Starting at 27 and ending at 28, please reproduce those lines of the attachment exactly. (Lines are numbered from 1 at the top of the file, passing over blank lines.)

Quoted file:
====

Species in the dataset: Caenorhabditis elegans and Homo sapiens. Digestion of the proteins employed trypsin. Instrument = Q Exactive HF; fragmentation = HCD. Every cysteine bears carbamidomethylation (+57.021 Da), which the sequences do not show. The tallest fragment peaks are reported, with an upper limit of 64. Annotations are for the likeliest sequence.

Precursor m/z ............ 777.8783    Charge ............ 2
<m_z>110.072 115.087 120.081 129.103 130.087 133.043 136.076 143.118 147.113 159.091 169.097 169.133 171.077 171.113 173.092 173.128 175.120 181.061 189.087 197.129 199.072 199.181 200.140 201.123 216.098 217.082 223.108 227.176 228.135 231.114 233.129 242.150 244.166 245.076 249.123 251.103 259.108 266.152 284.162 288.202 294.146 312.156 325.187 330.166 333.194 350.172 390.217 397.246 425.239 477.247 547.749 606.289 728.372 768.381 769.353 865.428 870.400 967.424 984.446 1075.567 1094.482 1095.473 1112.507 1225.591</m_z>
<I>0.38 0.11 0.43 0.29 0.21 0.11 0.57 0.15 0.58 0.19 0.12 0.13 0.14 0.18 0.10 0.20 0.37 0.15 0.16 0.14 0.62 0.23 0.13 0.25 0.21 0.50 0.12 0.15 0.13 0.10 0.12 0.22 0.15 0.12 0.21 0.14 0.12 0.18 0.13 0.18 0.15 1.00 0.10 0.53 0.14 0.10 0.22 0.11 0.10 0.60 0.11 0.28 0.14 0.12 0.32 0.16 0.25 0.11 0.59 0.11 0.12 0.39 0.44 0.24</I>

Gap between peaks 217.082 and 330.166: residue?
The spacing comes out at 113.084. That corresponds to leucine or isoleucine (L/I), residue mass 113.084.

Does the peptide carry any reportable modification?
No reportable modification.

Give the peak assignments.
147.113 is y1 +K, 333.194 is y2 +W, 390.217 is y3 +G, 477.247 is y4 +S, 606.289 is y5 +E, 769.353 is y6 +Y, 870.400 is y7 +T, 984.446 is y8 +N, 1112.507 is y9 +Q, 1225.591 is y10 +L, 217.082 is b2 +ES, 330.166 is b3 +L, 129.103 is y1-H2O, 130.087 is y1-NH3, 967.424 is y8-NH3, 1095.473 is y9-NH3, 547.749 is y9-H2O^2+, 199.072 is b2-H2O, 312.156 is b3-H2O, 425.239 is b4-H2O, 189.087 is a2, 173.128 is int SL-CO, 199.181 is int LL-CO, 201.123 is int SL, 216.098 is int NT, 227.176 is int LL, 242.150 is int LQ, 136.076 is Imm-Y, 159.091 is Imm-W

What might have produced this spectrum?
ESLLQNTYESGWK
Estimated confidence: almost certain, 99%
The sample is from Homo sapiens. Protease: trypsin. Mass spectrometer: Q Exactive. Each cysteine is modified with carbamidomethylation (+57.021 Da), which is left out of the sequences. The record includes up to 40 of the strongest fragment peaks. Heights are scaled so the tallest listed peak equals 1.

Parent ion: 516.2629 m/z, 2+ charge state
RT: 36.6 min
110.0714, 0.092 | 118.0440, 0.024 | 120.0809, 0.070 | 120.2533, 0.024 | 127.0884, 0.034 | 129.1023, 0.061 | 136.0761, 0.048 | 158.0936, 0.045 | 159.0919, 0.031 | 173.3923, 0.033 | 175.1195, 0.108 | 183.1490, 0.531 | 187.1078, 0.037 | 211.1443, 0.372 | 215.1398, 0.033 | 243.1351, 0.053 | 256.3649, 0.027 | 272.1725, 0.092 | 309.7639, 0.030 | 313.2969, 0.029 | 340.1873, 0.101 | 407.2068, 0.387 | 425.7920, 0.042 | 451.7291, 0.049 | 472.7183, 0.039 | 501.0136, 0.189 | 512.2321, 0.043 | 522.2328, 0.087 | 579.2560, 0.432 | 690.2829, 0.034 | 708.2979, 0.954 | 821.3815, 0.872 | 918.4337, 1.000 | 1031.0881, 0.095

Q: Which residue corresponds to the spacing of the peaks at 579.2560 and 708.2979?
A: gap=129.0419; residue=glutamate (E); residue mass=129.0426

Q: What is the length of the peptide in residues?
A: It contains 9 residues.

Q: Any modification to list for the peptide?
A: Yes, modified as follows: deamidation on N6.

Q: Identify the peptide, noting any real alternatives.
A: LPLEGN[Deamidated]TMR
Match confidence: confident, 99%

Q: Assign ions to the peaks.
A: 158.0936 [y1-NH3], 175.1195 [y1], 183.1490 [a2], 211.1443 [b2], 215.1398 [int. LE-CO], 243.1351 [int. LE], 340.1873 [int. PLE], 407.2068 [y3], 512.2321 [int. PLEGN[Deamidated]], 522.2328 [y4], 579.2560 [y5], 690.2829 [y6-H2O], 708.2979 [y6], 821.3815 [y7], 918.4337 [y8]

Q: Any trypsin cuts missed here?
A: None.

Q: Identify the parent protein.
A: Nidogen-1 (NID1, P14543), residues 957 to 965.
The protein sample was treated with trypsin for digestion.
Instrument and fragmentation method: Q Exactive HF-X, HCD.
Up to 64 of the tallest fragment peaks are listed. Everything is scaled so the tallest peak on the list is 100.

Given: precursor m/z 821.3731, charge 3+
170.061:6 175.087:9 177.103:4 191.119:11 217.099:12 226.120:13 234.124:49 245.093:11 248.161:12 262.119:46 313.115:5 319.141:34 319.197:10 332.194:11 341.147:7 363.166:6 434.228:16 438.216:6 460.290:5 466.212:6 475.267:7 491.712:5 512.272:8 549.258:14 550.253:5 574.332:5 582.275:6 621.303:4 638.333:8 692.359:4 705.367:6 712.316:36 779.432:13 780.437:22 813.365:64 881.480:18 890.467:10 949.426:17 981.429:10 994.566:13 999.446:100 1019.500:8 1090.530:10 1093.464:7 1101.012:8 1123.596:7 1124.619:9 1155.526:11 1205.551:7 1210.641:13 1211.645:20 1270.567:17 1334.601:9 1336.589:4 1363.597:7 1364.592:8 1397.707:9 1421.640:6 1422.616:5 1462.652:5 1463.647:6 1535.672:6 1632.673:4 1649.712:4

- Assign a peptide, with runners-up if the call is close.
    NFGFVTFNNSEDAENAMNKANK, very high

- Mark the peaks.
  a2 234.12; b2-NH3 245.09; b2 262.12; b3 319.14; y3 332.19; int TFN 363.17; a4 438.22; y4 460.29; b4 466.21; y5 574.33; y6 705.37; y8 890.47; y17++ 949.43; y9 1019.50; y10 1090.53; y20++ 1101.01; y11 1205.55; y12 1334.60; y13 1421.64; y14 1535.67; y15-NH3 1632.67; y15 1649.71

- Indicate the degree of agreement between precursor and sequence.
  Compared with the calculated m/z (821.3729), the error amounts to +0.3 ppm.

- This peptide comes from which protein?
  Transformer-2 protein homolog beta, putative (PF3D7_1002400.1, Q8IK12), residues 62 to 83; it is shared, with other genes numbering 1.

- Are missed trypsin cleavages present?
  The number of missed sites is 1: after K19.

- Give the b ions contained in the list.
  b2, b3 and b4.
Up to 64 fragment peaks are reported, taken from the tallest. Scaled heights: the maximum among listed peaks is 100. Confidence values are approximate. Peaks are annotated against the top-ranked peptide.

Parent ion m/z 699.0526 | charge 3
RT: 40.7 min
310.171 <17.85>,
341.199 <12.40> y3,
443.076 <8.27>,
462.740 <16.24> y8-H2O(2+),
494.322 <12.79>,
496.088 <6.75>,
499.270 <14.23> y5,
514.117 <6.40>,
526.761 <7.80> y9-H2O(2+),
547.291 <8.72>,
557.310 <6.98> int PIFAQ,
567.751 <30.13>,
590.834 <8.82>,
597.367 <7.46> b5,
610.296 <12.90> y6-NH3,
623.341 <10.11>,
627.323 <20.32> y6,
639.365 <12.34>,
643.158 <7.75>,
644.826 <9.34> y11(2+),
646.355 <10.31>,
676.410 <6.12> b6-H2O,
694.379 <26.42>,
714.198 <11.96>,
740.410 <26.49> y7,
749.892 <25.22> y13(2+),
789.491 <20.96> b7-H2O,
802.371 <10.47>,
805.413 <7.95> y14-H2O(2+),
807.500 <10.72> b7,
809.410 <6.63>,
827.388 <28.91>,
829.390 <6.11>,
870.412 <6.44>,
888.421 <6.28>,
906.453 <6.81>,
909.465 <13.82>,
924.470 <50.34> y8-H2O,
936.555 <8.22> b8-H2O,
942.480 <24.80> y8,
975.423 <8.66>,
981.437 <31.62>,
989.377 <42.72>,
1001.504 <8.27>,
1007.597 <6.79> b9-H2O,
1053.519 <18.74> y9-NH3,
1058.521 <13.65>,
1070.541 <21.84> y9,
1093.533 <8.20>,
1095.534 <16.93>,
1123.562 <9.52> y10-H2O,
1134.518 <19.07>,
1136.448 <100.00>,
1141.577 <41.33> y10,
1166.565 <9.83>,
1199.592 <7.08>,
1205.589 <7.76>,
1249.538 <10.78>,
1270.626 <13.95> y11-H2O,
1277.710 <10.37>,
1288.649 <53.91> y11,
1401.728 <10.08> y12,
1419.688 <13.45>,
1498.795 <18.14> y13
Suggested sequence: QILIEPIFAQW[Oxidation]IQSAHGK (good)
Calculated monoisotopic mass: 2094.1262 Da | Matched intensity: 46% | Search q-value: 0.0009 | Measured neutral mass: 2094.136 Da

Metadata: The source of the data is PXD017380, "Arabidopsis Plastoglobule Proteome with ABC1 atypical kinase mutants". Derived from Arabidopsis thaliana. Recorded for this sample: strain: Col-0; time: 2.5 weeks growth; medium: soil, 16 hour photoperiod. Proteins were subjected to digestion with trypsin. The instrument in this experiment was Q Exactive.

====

Q: Assign ions to the peaks.
A: 158.0936 [y1-NH3], 175.1195 [y1], 183.1490 [a2], 211.1443 [b2], 215.1398 [int. LE-CO], 243.1351 [int. LE], 340.1873 [int. PLE], 407.2068 [y3], 512.2321 [int. PLEGN[Deamidated]], 522.2328 [y4], 579.2560 [y5], 690.2829 [y6-H2O], 708.2979 [y6], 821.3815 [y7], 918.4337 [y8]